Military Requires Global Mobile
Warfighters deserve comparable connection capabilities worldwide.
The impact of world events on military operators in the field have made missions exponentially more demanding, and in tandem, the very simple concept of connectivity has transformed into a complex and challenging task. As new events occur around the globe, military and government users in remote and often hostile environments require instant and reliable connectivity empowered by robust intelligence, surveillance and reconnaissance sensor data. Resilient and secure satellite communications capabilities warfighters rely on also must be accessible at a moment’s notice.
Expectations are high because today’s users grew up in a world of ubiquitous connectivity. As teenagers, they were accustomed to cloud-enabled virtual telecommunication capabilities that facilitated a wide range of applications. As warfighters, they expect this universal access to continue after putting on military uniforms. They thrive in an environment in which satellite communications (SATCOM) perform just like their smartphones.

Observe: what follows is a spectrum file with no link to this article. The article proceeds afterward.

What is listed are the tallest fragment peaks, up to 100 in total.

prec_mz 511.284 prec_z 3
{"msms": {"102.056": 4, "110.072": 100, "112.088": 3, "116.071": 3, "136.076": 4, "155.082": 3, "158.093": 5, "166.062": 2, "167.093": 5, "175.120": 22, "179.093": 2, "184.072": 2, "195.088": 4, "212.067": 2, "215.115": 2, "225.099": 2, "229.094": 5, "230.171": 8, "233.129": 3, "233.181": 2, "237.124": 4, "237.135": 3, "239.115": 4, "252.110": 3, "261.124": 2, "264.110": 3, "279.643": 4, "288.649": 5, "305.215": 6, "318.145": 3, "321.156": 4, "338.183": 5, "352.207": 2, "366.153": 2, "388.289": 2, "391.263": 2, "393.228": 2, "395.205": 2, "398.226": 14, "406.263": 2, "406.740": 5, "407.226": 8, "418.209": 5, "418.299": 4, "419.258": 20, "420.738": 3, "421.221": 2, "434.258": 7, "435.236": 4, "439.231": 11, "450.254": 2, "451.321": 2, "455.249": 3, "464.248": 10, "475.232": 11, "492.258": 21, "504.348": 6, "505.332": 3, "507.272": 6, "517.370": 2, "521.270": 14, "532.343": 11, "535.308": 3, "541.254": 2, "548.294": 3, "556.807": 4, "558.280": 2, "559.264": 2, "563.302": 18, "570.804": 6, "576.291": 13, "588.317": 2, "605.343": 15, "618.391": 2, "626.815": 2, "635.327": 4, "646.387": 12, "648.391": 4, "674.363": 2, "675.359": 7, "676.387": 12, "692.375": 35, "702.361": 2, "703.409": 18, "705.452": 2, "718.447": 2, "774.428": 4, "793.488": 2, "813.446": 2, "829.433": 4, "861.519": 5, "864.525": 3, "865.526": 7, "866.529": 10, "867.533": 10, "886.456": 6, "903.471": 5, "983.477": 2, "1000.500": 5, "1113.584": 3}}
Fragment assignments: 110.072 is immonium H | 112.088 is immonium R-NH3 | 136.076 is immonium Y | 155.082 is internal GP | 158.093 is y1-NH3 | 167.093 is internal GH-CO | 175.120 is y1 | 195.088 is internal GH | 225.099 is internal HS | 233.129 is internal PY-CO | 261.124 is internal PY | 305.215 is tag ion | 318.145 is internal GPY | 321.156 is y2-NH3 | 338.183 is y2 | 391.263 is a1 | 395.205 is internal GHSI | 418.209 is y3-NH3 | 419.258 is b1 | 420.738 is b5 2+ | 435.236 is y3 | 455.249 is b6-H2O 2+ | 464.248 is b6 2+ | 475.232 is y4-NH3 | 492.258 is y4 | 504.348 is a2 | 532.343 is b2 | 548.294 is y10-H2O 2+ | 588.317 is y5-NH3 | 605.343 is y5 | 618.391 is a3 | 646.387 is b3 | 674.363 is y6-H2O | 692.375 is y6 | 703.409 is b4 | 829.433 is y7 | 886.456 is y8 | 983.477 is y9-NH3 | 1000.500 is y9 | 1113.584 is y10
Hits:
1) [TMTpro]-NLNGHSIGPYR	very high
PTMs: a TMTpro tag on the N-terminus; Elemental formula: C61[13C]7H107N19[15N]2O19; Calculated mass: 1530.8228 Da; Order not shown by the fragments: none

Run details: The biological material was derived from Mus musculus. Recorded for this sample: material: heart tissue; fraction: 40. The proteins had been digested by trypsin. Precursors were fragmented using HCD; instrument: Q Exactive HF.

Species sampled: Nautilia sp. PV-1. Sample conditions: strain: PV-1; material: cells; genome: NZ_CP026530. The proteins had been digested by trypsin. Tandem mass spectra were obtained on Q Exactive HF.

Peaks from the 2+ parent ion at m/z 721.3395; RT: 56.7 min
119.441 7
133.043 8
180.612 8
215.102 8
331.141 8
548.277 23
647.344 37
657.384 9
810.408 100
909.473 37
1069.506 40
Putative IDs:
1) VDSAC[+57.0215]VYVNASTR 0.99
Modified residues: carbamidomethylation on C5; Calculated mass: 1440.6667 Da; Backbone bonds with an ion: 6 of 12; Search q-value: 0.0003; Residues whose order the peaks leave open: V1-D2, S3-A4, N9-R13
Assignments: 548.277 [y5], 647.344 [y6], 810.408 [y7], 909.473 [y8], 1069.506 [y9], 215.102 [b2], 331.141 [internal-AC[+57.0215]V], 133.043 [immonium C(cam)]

Access to and distribution of information always and everywhere is now a necessary part of any operation. As a result, SATCOM is widely considered a mission-critical enabler because if systems fail to deliver a seamless high throughput experience, the impact to mission success could be devastating. Users rely on readily accessible and highly agile applications, and SATCOM makes this possible in a secure environment. In addition, industry technology breakthroughs such as high throughput satellites, efficient modems, electronically steerable antennas and small form factor terminals are emerging faster than ever, pushing the envelope further to enhance mobility, connectivity, resiliency, security and capabilities.
Government leaders are increasingly recognizing the value of this innovation and appear more ready and willing to embrace a strategic commercial SATCOM (COMSATCOM) presence, via recapitalization/acquisition overhaul and partnership initiatives. These initiatives include the U.S. Air Force Analysis of Alternatives (AoA) for a follow-on wideband communication system to the Wideband Global SATCOM (WGS) system.